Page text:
The Fed action, announced Wednesday after a two-day regular meeting, pushed the federal funds rate down to 2 percent, its lowest level since late 2004. It marked the seventh consecutive rate cut by the central bank since it began easing credit conditions last September to combat the growing threat of a recession brought on by a deep housing slump and credit crisis.
The rate cut will mean lower borrowing costs throughout the economy as banks reduce their prime lending rate, the benchmark for millions of consumer and business loans.
The Fed move was in line with expectations. Wall Street believes this could well wrap up the Fed's rate cuts unless the economy threatens to fall into a worse slump than currently expected.
The Fed said it stood ready to "act as needed to promote sustainable economic growth and stability." That phrase was seen as a signal that the Fed is as worried about weak growth as it is about the risk of higher inflation.
The Fed devoted portions of its statement to both the threats of weakness and the threats that inflation could pose, likely reflecting the debate inside the central bank.
There were two dissents from the move, with both Richard Fisher, president of the Dallas regional Fed bank, and Charles Plosser, head of the Philadelphia Fed, arguing that the central bank should make no change in rates.
The central bank is walking a tightrope, trying to jump-start economic growth while also confronting the risk that if it overdoes the credit easing it could make inflation worse down the road.
Many economists believe the country has fallen into a recession. However, the government reported Wednesday that the overall economy, as measured by the gross domestic product, managed toin the January-March quarter, barely in positive territory.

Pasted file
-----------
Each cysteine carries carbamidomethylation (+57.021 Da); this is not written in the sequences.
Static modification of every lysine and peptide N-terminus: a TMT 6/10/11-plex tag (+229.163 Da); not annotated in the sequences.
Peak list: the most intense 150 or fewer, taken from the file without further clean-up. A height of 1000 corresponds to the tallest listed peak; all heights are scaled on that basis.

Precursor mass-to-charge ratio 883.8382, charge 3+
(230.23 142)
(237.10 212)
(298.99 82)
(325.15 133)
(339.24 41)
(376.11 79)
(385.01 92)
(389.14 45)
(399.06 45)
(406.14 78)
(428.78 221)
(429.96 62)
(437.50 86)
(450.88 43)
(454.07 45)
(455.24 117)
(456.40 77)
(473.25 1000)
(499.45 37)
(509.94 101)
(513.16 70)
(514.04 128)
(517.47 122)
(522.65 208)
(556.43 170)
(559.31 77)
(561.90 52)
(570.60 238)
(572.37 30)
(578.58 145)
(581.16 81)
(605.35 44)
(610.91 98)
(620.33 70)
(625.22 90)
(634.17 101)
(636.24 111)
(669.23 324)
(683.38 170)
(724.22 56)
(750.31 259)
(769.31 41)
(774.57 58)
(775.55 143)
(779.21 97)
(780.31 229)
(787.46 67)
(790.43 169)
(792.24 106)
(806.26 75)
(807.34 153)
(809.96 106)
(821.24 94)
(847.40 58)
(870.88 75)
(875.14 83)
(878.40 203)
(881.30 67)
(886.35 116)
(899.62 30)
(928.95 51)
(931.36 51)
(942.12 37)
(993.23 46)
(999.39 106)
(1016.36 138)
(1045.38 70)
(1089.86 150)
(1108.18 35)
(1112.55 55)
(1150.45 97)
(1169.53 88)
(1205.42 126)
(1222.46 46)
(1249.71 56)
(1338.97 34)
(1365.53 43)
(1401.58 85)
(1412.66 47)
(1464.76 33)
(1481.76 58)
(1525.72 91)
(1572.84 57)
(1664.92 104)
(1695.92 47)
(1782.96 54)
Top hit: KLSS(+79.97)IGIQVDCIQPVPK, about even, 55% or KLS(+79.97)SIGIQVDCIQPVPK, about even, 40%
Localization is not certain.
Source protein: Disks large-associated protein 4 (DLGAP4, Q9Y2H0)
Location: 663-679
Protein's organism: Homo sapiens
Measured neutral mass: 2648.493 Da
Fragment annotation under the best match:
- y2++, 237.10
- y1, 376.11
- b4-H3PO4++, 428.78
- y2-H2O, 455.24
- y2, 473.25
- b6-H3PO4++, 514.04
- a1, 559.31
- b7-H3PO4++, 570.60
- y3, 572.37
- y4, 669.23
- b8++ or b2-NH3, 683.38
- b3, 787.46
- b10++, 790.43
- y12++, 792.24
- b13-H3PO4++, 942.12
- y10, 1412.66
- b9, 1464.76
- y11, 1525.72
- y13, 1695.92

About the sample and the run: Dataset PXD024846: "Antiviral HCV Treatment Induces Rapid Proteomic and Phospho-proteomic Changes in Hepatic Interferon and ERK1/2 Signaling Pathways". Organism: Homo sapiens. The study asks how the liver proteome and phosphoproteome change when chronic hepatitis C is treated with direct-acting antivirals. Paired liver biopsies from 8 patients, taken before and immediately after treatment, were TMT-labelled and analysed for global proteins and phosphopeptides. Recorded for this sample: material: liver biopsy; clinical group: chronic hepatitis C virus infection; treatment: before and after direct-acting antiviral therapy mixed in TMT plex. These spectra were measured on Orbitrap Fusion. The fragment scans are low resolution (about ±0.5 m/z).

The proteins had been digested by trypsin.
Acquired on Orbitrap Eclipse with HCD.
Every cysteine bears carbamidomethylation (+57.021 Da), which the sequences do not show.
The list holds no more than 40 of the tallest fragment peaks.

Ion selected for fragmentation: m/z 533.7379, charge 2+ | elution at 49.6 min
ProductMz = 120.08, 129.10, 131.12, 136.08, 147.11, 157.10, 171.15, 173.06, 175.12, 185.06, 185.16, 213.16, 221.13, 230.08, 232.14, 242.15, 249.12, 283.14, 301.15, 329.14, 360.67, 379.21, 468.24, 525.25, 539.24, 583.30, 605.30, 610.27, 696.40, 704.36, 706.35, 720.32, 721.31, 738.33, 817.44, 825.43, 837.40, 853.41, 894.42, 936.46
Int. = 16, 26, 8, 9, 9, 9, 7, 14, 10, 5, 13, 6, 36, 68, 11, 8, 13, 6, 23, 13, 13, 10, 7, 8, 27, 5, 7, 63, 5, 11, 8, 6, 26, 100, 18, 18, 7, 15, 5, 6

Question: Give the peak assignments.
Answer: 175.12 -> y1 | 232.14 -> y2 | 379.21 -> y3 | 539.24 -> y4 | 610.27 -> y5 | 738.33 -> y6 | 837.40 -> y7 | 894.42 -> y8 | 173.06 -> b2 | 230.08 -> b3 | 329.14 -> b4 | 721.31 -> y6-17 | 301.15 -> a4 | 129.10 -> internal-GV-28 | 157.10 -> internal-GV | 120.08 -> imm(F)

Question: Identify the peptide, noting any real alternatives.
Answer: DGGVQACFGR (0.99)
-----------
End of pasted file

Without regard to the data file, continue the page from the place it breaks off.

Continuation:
White House press secretary Dana Perino said it's good the economy did not contract and President Bush still believes tax rebates that began this week will give the economy a needed boost, reports CBS News White House correspondent Mark Knoller.
On the overall economy, Fed Chairman Ben Bernanke and his colleagues said in their statement explaining the decision that "economic activity remains weak" with subdued spending by businesses and households.
"Financial markets remain under considerable stress and tight credit conditions and deepening housing contractions are likely to weigh on economic growth over the next few quarters," the Fed officials said.
While saying the central bank expected inflation to moderate in coming months, the Fed statement said that "uncertainty about the inflation outlook remains high," adding that it would be necessary to "continue to monitor inflation developments carefully."
The quarter-point move followed a string of more aggressive rate cuts ranging from a half-point to three-fourths-point in the first three months of this year as the central bank was battling to stabilize financial markets roiled by multibillion-dollar losses caused by rising mortgage defaults.
That turmoil claimed its biggest victim on March 16 when Bear Stearns came to the brink of bankruptcy and the Fed stepped forward with a $30 billion line of credit to facilitate a sale of the nation's fifth largest investment bank to JP Morgan Chase.
However, credit markets, while not back to normal, have stabilized and many analysts believe the worst may be over - although they caution that this forecast could prove too optimistic if the housing slump deepens further, causing even more mortgage defaults than now expected.
Before the Fed made its first rate cut in September, the funds rate had stood at 5.25 percent.
While many economists believe the country is in a recession, the expectation is that it will be a short one ending this summer. If that turns out to be correct, the Fed may hold rates steady for the rest of this year with the next move being a rate increase sometime next year when the economy is on sounder footing.